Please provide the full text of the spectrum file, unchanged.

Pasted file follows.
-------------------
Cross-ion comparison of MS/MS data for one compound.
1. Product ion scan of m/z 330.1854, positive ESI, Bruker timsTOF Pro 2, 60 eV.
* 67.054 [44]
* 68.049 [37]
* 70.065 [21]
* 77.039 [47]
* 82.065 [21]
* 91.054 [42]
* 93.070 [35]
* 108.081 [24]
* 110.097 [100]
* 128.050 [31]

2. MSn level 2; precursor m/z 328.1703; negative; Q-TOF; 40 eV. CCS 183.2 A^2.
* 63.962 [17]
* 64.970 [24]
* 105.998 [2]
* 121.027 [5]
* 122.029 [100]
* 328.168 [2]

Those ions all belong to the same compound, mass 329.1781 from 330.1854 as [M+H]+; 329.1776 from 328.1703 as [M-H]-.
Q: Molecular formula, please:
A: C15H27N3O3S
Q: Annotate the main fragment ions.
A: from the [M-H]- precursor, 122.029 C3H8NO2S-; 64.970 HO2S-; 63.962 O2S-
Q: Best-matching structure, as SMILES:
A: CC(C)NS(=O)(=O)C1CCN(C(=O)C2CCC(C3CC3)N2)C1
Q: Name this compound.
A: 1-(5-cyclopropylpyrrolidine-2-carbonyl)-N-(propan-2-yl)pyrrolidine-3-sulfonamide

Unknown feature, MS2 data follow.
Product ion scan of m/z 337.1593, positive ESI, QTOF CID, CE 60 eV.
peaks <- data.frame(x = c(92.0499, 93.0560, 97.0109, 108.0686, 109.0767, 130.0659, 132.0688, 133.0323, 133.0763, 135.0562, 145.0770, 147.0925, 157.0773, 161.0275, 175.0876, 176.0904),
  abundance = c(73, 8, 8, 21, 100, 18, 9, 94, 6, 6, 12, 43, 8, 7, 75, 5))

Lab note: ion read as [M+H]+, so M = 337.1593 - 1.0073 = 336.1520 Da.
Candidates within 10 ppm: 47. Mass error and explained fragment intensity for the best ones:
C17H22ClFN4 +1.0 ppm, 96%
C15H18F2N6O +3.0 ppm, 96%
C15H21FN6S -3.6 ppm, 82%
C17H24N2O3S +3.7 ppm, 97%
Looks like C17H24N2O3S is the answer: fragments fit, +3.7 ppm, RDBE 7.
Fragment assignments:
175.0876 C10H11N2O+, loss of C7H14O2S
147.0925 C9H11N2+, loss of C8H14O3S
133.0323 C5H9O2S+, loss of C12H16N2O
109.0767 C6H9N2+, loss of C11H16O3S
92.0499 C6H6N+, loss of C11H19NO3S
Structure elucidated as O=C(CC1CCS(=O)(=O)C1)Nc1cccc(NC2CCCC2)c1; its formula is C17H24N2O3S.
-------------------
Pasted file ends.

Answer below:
Cross-ion comparison of MS/MS data for one compound.
1. Product ion scan of m/z 330.1854, positive ESI, Bruker timsTOF Pro 2, 60 eV.
* 67.054 [44]
* 68.049 [37]
* 70.065 [21]
* 77.039 [47]
* 82.065 [21]
* 91.054 [42]
* 93.070 [35]
* 108.081 [24]
* 110.097 [100]
* 128.050 [31]

2. MSn level 2; precursor m/z 328.1703; negative; Q-TOF; 40 eV. CCS 183.2 A^2.
* 63.962 [17]
* 64.970 [24]
* 105.998 [2]
* 121.027 [5]
* 122.029 [100]
* 328.168 [2]

Those ions all belong to the same compound, mass 329.1781 from 330.1854 as [M+H]+; 329.1776 from 328.1703 as [M-H]-.
Q: Molecular formula, please:
A: C15H27N3O3S
Q: Annotate the main fragment ions.
A: from the [M-H]- precursor, 122.029 C3H8NO2S-; 64.970 HO2S-; 63.962 O2S-
Q: Best-matching structure, as SMILES:
A: CC(C)NS(=O)(=O)C1CCN(C(=O)C2CCC(C3CC3)N2)C1
Q: Name this compound.
A: 1-(5-cyclopropylpyrrolidine-2-carbonyl)-N-(propan-2-yl)pyrrolidine-3-sulfonamide

Unknown feature, MS2 data follow.
Product ion scan of m/z 337.1593, positive ESI, QTOF CID, CE 60 eV.
peaks <- data.frame(x = c(92.0499, 93.0560, 97.0109, 108.0686, 109.0767, 130.0659, 132.0688, 133.0323, 133.0763, 135.0562, 145.0770, 147.0925, 157.0773, 161.0275, 175.0876, 176.0904),
  abundance = c(73, 8, 8, 21, 100, 18, 9, 94, 6, 6, 12, 43, 8, 7, 75, 5))

Lab note: ion read as [M+H]+, so M = 337.1593 - 1.0073 = 336.1520 Da.
Candidates within 10 ppm: 47. Mass error and explained fragment intensity for the best ones:
C17H22ClFN4 +1.0 ppm, 96%
C15H18F2N6O +3.0 ppm, 96%
C15H21FN6S -3.6 ppm, 82%
C17H24N2O3S +3.7 ppm, 97%
Looks like C17H24N2O3S is the answer: fragments fit, +3.7 ppm, RDBE 7.
Fragment assignments:
175.0876 C10H11N2O+, loss of C7H14O2S
147.0925 C9H11N2+, loss of C8H14O3S
133.0323 C5H9O2S+, loss of C12H16N2O
109.0767 C6H9N2+, loss of C11H16O3S
92.0499 C6H6N+, loss of C11H19NO3S
Structure elucidated as O=C(CC1CCS(=O)(=O)C1)Nc1cccc(NC2CCCC2)c1; its formula is C17H24N2O3S.